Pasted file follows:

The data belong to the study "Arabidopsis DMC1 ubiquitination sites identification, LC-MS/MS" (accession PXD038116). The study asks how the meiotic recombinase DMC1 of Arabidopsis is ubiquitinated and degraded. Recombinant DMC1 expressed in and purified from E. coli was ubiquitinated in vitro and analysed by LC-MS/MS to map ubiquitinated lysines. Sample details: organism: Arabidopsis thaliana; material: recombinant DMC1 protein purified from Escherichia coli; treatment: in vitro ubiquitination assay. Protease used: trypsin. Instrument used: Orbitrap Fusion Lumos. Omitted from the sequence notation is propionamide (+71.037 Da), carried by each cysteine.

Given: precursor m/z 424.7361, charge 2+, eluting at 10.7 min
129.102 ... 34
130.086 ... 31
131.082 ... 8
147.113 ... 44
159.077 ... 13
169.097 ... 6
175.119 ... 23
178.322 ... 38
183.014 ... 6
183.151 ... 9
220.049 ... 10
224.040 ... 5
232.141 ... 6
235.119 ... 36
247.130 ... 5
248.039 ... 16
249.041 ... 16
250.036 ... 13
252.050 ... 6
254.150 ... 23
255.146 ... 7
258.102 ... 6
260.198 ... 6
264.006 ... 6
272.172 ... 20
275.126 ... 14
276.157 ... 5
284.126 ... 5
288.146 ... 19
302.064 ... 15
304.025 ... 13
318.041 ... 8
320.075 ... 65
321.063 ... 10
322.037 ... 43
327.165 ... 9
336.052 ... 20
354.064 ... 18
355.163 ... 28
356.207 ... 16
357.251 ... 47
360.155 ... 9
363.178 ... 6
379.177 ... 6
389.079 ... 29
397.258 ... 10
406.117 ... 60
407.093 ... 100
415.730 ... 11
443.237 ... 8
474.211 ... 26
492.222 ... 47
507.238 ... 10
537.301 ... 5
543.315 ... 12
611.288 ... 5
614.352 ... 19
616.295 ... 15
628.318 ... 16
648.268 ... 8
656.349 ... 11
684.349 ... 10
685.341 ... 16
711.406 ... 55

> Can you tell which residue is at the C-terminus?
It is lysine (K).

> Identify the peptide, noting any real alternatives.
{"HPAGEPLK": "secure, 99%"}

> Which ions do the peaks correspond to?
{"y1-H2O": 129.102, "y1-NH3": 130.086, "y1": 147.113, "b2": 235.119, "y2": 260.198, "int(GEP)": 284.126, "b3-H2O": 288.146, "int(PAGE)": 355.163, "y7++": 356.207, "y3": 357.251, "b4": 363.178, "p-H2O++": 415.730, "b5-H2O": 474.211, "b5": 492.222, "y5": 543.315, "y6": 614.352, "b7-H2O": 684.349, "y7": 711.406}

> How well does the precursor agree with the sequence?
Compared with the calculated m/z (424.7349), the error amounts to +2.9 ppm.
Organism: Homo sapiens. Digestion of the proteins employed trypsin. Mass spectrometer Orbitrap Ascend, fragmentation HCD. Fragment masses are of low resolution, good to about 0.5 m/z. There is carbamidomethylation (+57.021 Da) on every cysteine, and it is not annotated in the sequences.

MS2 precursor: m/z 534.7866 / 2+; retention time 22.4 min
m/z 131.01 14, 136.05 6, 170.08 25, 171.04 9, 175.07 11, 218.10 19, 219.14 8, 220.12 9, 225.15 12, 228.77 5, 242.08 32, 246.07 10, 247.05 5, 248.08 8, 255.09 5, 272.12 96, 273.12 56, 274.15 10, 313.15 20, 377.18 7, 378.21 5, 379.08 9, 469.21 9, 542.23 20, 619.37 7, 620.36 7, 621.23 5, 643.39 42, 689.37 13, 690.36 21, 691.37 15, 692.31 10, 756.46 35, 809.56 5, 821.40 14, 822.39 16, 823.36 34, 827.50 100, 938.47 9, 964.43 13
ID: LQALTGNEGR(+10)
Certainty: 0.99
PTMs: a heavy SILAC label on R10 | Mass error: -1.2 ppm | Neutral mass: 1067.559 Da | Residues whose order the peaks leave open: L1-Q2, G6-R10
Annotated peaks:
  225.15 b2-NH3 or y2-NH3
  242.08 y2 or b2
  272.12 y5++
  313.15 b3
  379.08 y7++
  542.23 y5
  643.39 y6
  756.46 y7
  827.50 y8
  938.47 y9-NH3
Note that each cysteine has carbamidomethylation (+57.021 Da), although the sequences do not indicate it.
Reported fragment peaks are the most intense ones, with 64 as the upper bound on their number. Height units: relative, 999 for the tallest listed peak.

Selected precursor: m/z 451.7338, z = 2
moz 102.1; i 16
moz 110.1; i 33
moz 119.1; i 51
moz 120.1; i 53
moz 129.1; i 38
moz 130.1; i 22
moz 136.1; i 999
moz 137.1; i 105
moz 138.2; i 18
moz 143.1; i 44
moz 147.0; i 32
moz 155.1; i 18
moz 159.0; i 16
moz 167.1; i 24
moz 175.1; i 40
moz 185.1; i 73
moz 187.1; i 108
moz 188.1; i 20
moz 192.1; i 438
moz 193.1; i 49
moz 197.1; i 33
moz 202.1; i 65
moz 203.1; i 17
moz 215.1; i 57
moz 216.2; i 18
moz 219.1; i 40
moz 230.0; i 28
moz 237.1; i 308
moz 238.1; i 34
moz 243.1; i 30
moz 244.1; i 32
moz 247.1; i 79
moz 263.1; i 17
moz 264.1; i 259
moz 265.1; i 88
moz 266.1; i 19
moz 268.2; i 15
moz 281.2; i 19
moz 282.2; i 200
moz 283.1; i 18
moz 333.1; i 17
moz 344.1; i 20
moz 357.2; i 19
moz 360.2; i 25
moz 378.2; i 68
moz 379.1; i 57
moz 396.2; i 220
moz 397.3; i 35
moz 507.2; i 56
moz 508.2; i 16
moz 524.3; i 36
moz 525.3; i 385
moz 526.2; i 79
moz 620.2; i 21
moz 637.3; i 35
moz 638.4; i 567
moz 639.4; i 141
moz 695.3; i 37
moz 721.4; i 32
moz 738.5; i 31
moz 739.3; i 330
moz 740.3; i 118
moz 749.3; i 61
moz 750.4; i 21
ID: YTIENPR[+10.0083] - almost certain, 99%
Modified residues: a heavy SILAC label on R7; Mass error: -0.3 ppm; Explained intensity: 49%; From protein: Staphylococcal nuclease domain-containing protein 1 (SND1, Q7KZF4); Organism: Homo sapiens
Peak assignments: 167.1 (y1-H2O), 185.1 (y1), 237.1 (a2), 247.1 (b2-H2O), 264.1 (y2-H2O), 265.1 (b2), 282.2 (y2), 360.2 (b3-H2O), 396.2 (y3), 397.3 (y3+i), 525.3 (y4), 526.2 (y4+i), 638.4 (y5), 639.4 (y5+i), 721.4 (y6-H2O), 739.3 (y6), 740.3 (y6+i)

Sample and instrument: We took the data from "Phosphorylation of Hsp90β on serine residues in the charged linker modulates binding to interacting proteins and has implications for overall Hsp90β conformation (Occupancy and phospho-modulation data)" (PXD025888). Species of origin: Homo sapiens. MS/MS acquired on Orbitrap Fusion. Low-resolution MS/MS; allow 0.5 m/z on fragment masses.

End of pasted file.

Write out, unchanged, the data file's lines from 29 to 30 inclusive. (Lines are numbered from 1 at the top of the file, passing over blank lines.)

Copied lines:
276.157 ... 5
284.126 ... 5